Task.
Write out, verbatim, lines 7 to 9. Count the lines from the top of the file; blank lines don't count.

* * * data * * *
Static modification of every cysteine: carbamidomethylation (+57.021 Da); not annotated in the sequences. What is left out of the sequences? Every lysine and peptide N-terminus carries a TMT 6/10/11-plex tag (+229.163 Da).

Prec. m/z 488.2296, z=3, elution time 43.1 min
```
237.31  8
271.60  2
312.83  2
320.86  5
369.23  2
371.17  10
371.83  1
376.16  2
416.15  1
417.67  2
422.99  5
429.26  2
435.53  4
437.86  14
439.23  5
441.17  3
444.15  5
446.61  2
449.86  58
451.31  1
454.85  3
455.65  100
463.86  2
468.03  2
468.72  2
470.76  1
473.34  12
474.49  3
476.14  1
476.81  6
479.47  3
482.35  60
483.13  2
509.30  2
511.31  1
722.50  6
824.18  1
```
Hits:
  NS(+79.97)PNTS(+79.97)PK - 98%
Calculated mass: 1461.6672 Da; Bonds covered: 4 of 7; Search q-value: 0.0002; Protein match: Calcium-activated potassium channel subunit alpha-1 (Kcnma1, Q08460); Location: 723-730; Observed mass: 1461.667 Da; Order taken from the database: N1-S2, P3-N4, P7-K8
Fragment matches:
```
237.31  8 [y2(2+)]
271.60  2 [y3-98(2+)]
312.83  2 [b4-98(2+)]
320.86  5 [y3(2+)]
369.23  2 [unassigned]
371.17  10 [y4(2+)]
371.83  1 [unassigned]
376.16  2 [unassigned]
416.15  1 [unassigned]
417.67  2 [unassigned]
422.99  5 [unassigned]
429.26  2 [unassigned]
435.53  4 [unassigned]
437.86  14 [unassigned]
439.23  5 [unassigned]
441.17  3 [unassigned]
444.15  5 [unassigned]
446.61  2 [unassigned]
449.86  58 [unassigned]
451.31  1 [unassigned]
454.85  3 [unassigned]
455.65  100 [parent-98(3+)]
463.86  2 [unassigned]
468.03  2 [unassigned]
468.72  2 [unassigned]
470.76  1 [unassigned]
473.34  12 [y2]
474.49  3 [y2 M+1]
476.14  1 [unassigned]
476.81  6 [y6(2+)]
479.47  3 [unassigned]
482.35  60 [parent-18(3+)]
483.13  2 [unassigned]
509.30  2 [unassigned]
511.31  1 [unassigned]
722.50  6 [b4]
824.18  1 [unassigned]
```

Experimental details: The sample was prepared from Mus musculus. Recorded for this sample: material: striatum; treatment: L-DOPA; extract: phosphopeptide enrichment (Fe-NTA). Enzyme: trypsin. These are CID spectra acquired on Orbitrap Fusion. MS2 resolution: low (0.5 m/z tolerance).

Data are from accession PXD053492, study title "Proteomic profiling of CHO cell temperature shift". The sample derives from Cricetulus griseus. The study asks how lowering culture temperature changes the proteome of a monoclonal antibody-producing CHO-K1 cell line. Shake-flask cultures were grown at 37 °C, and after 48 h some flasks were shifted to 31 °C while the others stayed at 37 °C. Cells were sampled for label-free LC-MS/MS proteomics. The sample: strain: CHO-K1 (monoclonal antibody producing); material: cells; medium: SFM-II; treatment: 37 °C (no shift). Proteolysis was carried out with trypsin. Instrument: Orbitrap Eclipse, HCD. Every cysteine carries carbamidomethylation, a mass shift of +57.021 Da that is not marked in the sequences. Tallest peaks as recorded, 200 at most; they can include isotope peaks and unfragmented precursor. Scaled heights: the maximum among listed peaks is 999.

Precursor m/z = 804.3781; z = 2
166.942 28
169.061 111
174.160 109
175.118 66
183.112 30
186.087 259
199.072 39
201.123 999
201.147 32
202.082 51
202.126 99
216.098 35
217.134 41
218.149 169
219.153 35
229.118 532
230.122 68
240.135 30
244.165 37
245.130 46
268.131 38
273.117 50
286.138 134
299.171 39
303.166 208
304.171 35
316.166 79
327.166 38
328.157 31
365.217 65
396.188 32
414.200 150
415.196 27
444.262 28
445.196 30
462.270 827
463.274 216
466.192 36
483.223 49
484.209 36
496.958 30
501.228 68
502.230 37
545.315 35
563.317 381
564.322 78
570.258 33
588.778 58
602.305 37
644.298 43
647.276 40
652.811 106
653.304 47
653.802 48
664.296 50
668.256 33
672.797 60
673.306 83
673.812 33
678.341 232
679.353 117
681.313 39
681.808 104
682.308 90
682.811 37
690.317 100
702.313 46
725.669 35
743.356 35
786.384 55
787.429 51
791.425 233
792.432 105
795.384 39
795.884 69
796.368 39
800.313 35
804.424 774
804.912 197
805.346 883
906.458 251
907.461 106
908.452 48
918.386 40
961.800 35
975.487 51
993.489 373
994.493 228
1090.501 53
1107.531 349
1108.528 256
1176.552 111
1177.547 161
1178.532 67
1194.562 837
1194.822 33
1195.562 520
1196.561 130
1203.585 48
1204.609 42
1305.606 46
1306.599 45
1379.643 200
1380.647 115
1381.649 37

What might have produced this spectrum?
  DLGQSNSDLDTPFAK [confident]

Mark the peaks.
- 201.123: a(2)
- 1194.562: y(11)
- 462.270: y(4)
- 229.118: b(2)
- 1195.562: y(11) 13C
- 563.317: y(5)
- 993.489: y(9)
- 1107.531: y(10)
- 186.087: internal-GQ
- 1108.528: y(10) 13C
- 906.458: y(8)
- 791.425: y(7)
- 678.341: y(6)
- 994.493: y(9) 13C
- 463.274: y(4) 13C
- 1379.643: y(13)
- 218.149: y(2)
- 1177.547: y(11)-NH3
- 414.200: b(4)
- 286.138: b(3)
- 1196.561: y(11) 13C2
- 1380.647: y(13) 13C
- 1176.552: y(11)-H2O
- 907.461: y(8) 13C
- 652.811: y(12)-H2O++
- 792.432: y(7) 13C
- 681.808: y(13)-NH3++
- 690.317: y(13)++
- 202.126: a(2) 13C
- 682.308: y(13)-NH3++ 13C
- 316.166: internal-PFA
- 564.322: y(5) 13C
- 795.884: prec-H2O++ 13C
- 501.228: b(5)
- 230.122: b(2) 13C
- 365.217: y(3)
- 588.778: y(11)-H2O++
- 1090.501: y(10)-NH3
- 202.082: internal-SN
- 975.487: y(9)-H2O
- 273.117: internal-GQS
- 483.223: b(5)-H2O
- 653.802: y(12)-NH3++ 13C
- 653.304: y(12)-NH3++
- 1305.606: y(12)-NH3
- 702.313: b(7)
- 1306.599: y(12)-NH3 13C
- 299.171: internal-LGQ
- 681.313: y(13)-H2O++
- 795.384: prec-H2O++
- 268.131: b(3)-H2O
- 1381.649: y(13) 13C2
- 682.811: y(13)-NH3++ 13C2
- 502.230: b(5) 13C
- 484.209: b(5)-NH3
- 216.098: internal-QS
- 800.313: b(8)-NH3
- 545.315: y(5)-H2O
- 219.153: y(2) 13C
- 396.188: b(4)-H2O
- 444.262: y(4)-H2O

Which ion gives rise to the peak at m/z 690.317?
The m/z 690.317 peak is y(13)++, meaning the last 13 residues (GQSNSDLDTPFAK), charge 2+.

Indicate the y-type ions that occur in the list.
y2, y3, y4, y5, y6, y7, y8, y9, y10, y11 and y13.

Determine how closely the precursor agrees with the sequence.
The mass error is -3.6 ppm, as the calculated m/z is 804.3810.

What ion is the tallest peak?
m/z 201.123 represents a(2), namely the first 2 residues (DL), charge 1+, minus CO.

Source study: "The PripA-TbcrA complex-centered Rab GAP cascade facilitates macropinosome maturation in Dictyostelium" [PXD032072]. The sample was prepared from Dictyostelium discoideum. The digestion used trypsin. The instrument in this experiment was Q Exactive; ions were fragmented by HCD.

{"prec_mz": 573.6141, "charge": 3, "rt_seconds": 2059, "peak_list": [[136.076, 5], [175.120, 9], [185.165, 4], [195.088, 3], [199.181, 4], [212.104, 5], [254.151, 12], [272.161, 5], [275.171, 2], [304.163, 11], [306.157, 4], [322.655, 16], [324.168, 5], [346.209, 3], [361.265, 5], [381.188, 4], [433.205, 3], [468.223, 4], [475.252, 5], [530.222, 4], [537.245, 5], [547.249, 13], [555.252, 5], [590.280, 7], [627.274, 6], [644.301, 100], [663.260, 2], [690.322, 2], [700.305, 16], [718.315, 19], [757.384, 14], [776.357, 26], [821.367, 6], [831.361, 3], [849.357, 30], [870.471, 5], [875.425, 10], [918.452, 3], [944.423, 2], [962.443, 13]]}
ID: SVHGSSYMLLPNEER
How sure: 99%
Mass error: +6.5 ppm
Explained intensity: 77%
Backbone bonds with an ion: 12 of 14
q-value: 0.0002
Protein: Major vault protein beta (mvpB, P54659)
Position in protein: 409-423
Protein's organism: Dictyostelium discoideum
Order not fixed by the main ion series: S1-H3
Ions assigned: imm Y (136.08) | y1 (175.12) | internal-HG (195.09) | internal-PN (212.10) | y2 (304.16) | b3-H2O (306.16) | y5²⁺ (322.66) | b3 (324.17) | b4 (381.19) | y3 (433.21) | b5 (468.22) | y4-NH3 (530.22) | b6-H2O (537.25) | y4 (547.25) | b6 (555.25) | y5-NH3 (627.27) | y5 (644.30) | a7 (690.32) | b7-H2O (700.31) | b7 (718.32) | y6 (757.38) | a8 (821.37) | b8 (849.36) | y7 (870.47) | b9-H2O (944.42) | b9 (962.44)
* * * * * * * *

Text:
320.86  5
369.23  2
371.17  10